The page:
I may be using the vocabulary of economics here – network effects, tipping points, and market saturation – but I attribute it to ecologists like Professor Allee, who have for centuries created animal population models to predict how fast they will grow, when they will be overcrowded, and predict their complex dynamics. By adopting these ideas, we can describe how technology products can introduce, scale and defend markets through network effects. In order to do justice to the network effect, an association must of course offer its members opportunities to truly engage with each other. In a hypothetical scenario, each user on a network will be worth $10. If you just started this network and it has two users, the value is $10 x $10, which is equivalent to $100. If you buy another user, the value of that network is $1,000. Metcalfe`s law is the first attempt to calculate the lattice effect. However, it is not the only one that can be used for this purpose. A well-connected club also has the added benefit: „If you build it, they will come.“ If you can show that your members are actively communicating and interacting with each other, it will be much easier to recruit new faces (and increase your networking effect in the process!). By experiencing the enormous value of the network and the source of knowledge that your association offers, new „members“ quickly become „people for life“.

The mathematics of meerkats, which govern social animals, also apply to us. After all, humans are social animals who connect with each other by sharing photos, selling collectible sneakers, sharing professional projects, and sharing dinner expenses. Instead of hunting and mating, our networks help us with food and encounters. Metcalfe`s law represents the first attempt to quantify the lattice effect. It suggests that the value of a network is proportional to the square of the number of connected users (n2). This means that you can think of n as an icon for users. It became an important concept in biology because it was the first to grasp the idea that there is a tipping point – a so-called „threshold of avenue“ – at which animals are safer and end up growing faster as a population: an ecological network effect. Metcalfe`s LawThe value or utility of a network is proportional to the number of users of the network.

indicates that the value or utility of a network is proportional to the number of users on the network. At one point, Metcalfe pointed out that utility is a quadratic function (utility = n2). For example, a telephone network of 10 people has a utility of 100 and a network of 100 people has a utility value of 10,000. It has since reduced this and the advantage of a network is based on a log function (utility = n × log(n)). VC MIKE (2010). The protocol model is shown in Figure 1.7 „Network size increases network value.“ Thus, for a network of 100 users, this would give a utility = 100 × 2 = 200 or 200 utility units. The equation is not the important question. It`s the idea that if you have more people using a phone, fax, railway, Web 2.0 application or whatever, your network becomes more attractive and attracts even more users. Consider whether to opt for a local cable TV network or a satellite TV network. When individuals think about the network that other people choose, there is a network externality or network effect that influences the decision. The type of network effect a company will have is a factor in its business model. Therefore, many forms are possible, which are under direct or indirect network effects.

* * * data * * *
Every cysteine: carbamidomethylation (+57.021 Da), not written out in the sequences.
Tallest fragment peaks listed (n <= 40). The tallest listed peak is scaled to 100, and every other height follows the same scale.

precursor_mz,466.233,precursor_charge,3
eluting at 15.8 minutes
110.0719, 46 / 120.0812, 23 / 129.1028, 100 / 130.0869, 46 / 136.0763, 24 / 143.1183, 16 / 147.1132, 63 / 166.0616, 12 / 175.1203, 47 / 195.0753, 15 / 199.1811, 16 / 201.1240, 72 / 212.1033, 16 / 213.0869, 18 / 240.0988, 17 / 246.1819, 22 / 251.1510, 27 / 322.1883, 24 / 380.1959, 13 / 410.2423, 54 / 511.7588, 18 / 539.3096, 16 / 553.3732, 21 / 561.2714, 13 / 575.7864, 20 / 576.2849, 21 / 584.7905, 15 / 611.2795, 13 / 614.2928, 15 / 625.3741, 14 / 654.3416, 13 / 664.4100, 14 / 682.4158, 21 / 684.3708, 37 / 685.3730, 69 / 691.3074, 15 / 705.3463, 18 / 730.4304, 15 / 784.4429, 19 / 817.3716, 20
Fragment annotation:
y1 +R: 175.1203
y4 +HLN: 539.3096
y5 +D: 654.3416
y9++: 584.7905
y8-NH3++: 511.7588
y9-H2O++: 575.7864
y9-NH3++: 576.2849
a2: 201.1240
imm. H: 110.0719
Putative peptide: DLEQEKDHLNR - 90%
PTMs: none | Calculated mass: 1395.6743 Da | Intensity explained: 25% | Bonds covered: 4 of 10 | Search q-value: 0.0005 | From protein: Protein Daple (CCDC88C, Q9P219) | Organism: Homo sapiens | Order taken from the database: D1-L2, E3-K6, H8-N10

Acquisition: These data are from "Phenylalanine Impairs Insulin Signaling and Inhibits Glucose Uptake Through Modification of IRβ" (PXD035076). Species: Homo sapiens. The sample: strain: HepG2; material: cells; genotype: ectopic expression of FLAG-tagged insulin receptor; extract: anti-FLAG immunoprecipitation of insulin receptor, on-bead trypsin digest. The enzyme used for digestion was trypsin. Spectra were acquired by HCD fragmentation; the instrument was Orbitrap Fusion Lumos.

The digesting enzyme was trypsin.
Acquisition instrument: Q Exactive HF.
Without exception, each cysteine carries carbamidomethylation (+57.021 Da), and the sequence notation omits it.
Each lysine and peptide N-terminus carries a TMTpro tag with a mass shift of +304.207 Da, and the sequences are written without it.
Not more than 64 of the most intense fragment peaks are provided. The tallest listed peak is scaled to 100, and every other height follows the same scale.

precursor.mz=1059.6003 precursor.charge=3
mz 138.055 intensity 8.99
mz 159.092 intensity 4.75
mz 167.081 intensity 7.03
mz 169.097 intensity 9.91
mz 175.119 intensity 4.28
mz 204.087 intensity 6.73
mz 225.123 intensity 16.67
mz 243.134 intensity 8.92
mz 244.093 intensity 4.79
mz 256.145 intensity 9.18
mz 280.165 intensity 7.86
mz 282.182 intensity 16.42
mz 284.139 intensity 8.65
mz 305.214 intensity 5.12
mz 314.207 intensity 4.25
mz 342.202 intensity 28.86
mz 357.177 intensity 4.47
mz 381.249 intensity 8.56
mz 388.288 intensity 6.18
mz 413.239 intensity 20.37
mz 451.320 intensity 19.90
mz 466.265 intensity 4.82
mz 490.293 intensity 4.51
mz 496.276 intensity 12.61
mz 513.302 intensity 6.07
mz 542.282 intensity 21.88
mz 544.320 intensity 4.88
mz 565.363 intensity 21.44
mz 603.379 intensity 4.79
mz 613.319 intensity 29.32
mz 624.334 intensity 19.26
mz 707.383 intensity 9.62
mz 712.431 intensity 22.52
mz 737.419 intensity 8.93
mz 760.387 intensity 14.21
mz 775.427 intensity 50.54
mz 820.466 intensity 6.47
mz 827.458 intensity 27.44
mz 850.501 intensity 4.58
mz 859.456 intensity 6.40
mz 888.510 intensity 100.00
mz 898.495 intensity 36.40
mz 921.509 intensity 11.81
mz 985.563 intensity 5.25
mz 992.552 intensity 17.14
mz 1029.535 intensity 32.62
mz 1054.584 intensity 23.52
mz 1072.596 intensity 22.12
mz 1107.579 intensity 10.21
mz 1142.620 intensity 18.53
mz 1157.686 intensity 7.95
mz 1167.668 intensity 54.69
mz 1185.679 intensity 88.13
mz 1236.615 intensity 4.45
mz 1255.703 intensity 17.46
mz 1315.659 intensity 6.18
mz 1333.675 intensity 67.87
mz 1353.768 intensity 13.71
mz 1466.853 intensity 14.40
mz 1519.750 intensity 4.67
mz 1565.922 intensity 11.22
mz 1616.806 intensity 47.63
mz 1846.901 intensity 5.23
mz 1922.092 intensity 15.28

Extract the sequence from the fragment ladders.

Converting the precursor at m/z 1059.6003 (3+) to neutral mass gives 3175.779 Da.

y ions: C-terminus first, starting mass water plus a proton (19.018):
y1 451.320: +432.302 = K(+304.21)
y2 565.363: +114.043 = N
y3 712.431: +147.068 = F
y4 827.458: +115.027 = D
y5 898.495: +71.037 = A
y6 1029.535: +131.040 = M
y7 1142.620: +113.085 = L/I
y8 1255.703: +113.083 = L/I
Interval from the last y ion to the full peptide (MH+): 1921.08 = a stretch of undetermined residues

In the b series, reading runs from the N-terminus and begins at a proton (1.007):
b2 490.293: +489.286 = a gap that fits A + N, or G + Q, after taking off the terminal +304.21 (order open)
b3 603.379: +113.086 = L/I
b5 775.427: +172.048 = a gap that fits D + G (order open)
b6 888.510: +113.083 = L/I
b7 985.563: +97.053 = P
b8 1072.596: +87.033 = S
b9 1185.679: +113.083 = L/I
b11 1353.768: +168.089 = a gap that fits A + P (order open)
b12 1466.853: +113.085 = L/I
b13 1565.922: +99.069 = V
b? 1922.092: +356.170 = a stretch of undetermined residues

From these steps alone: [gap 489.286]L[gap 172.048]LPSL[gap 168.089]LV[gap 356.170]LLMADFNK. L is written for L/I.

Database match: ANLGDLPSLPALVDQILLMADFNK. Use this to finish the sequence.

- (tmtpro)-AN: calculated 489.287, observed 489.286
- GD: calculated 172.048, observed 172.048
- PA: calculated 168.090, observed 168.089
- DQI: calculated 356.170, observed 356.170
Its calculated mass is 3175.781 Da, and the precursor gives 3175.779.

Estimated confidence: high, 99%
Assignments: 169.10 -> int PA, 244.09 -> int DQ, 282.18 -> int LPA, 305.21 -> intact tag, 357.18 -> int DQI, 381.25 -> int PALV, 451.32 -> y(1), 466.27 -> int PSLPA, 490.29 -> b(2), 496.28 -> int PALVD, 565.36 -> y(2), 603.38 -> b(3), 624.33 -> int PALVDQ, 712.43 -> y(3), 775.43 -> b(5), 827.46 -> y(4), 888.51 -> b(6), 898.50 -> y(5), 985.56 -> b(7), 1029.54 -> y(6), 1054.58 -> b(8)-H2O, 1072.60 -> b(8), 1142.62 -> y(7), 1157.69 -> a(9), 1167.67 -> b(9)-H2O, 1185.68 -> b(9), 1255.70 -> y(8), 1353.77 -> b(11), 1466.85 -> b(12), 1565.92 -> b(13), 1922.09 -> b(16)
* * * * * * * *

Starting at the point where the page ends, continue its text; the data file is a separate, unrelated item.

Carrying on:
For nonprofits, the network effect means that the value of your organization is actually exponentially greater than the number of unique members, because your members connect with each other. Metcalfe`s law was one of the first attempts to quantify the network effect, suggesting that the value of a network is proportional to the square of the number of users (n^2). The tech product metaphor is obvious: if a messaging app doesn`t contain enough people, some users will delete it. And as the user base shrinks, it becomes more likely that every user will leave the network, which will ultimately lead to network inactivity and collapse. (This happened with MySpace when Facebook started kidnapping its users, or when consumers and app developers switched from BlackBerry to Google or Apple smartphones.) An essential pillar of the study of network effects is Metcalfe`s law, in which „the systemic value of compatible communication devices grows like a square of their number“ (to name a definition). Simply put, whenever a user joins an application with a network behind it, the value of the application is increased to n^2. If a network has 100 nodes and then doubles to 200, its value does not double, but it quadruples. Metcalfe`s Law helps you understand how some popular tech companies are succeeding.

It explains how digital businesses can gain a competitive advantage by creating network effects, interactions, and relationships.